EU passes law requiring online platforms to quickly block ‘terrorist content’

Commissioner Ylva Johansson speaks during a press conference on September 4, 2020 in Brussels
Commissioner Ylva Johansson speaks during a press conference on September 4, 2020 in Brussels Pool/AFP/Archivos

Online platforms will have one hour to remove or block terrorist content, or face considerable fines, under a law passed by the European Parliament Wednesday. Proponents say it will make it more difficult for terrorists to incite or plan attacks and recruit members. Rights groups warn it will have a negative impact on free speech.


"This regulation will make it more difficult for terrorists to abuse the internet to recruit online, to incite attacks online, to glorify their atrocities online,” said Ylva Johansson, EU Home Affairs Commissioner, presenting the legislation.

“Without online manuals to tell you how, it’s harder to make bombs. Without flashy propaganda videos, it’s harder to poison the minds of young people. Without streaming attacks online, it’s harder to inspire copycat attacks.”

The EU executive proposed the legislation in 2018, and MEPs passed it on Wednesday evening without a vote, as no amendments had been added to a agreement made in December between EU member countries.

"The attack on the young police officer in Rambouillet, the murder of teacher Samuel Paty in Conflans-Sainte-Honorine recently showed that social networks have a considerable relaying and amplification effect on calls to violence and terrorist propaganda,” said centrist French MEP Fabienne Keller.

The regulation targets text, images, audio or video recordings or live transmissions that “incite, solicit or contribute to terrorist offences, provide instructions for such offences or solicit people to participate in a terrorist group.”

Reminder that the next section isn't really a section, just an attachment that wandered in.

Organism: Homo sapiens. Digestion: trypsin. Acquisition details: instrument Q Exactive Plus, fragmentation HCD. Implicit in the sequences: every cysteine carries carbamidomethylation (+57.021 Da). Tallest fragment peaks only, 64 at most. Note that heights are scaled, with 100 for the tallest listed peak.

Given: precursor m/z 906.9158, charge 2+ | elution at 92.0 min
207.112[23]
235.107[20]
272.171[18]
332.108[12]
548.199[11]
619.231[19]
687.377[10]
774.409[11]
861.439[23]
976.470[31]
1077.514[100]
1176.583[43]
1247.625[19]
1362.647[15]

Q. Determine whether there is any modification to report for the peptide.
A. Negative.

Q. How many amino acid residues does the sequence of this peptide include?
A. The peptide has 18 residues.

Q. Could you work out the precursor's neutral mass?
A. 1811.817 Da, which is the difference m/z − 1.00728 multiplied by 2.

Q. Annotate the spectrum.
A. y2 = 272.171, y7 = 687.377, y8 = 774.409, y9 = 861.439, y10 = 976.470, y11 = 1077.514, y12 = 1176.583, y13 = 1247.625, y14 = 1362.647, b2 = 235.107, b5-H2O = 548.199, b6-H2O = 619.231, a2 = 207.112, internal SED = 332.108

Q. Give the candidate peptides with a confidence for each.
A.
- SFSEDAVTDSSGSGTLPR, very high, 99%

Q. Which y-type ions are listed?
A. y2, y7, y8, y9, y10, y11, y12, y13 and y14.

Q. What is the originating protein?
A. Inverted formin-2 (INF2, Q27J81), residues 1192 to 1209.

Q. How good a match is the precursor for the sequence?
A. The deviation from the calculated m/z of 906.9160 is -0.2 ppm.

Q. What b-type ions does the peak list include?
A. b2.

One hour to take down content

Once a service provider receives a removal order from the “competent authority” of a member state, it has an hour to remove or block access, or risk a fine that could go as high as four percent of the company's global turnover.

The request can be made to a platform operating in another EU member state, and in that case the host country would have 72 hours to assess whether the request was justified.

Content used for educational, journalistic, artistic or research purposes are exempt and “will not be considered terrorist content”, as is material “used for awareness-raising purposes”.

Rights groups have raised concerns that the law will curb freedom of expression. About sixty human rights groups, journalist associations and advocacy organisations, including Amnesty international and Reporters without borders, called on MEPs not to pass the law.

Lack of judicial oversight

In a letter sent to MEPs before the vote, they warned that the one-hour time limit to remove so-called terrorist content gives an incentive to platforms to use automated moderation tools, which are “characterised by a profound lack of transparency and accuracy”.

Automated tools cannot differentiate speech about terrorism from terrorist content itself, which will mean legal content, like news or activist content, will be removed.

“Platforms already remove massive quantities of content documenting violence in warzones, uploaded by survivors, civilians, or journalists, as tracked by the Syrian and Yemeni Archives, which can hinder accountability efforts,” wrote the groups. The regulation will only reinforce the trend.

They also raise concerns that the “lack of judicial oversight” of the authorities giving the removal orders is a “risk to freedom of expression, assembly, association, religion and access to information”.

The rapporteur of the legislation, conservative Polish MEP Patryk Jaki, said it was a "good and balanced text" that upheld freedom of speech on the internet while improving online "security".

EU countries have to start putting the regulation into their national laws starting next month, and it will be fully applicable a year later.

(with wires)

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